It’s in the desert where we hear God and what He will do if we open our hearts to Him. Register file photo

Advent: Highway of holiness passes through the desert

By  Fr. Thomas Rosica
  • December 8, 2016

In his very moving homily for the Inauguration of his Petrine Ministry as Bishop of Rome on April 24, 2005, Pope Benedict XVI spoke these words:

“The pastor must be inspired by Christ’s holy zeal: for him it is not a matter of indifference that so many people are living in the desert. And there are so many kinds of desert.

“There is the desert of poverty, the desert of hunger and thirst, the desert of abandonment, of loneliness, of destroyed love. There is the desert of God’s darkness, the emptiness of souls no longer aware of their dignity or the goal of human life.

“The external deserts in the world are growing, because the internal deserts have become so vast. … The Church as a whole and all her pastors, like Christ, must set out to lead people out of the desert, towards the place of life, towards friendship with the Son of God, towards the One who gives us life, and life in abundance.”

There is no better starting point to understand the Scripture readings for the third Sunday of Advent, especially the first reading from the prophet Isaiah (35:1-10), than by reflecting on Pope Benedict’s words. The themes of geography and desert in both the Pope’s inaugural homily and Isaiah’s stirring reading invite us to reflect on the deserts of our own lives.

How do we live in the midst of our own deserts? How often have we become deserts of loneliness, desolation and emptiness, rather than flourishing gardens of community, joy and light for others? How have we resisted transforming our own deserts into places of abundant life? We may have to go into that wilderness where we realize we are lost, and alone, unfruitful and without resources — and only when we reach that point are we ready to meet God.

We encounter the geography of salvation at many places in the Bible. This geography forms the background for Isaiah’s portrayal of the coming of the Lord in Chapter 35. Isaiah 35:1-10 announces the end of the Babylonian captivity, presenting a stirring vision of deliverance, freedom and salvation.

The prophet recalls the joyous memories of the exodus from Egypt. A second exodus is in store, symbolized by the healing granted to the blind, the dead, the lame and the mute. Israel’s singer of hope captured the paradox of barrenness and rejoicing — the paradox of Advent — as no other poet has.

Salvation bursts onto the world scene through geography: highways, valleys, mountains, deserts and plains. The road, the desert, water and joy are more than mere coincidence. Isaiah prophesies that there shall be one pure road and it will be called the way of holiness upon which the redeemed shall walk.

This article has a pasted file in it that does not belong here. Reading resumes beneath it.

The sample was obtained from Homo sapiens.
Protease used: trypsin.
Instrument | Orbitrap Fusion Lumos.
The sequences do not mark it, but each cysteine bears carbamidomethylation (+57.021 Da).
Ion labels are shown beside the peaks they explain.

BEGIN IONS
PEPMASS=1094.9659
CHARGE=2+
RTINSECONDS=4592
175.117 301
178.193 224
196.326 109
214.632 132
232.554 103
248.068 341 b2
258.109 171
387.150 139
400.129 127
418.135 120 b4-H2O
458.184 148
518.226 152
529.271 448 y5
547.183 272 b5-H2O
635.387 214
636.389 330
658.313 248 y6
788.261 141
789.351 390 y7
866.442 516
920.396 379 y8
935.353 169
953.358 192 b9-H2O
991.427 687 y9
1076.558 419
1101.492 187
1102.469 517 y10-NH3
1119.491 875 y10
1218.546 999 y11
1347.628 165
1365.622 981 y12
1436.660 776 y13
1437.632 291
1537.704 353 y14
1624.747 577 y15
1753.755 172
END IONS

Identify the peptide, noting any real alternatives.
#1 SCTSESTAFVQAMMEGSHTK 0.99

The desert has become a metaphor to describe the sense of alienation and despair that are the effects of human sinfulness. How many times have we used the expression “I’m living through a real desert experience” or “I feel so alienated from God and from other people” to describe what we are feeling because of our sinfulness.

If we are complacent and self-satisfied, we’ll never begin to long for the coming of the Lord, or make ready to meet Him.

The ways of the desert were deep within the heart of Jesus, and it must be the same for all who would follow Him. In the midst of the desert we hear what God will do if we open our hearts to Him and allow God to make our own deserts bloom.

The way of Israel in the desert is the way for all of us. As we celebrate the third Sunday of Advent — Gaudete Sunday or the day of rejoicing — we join with the exiles of Israel and the disciples of John the Baptist as we yearn for salvation. Let us carve out some spiritual space in our lives where we can strip away the false things that cling to us and breathe new life into our dreams and begin again.

In the midst of the desert we hear what God will do if we open our hearts to Him and allow Him to make our own deserts bloom. What God does to the southern desert of Israel, God will do for us: transform our barrenness into life, and trace a highway and a holy way in places we believed to be lifeless and hopeless.

Are we on the highway of holiness? Are we making progress on it? Are we enjoying the travel? Are we inviting others to join us on the way?

(Fr. Rosica CSB is Chief Executive Officer of Salt and Light Catholic Media Foundation, and English Language Attaché to the Holy See Press Office.)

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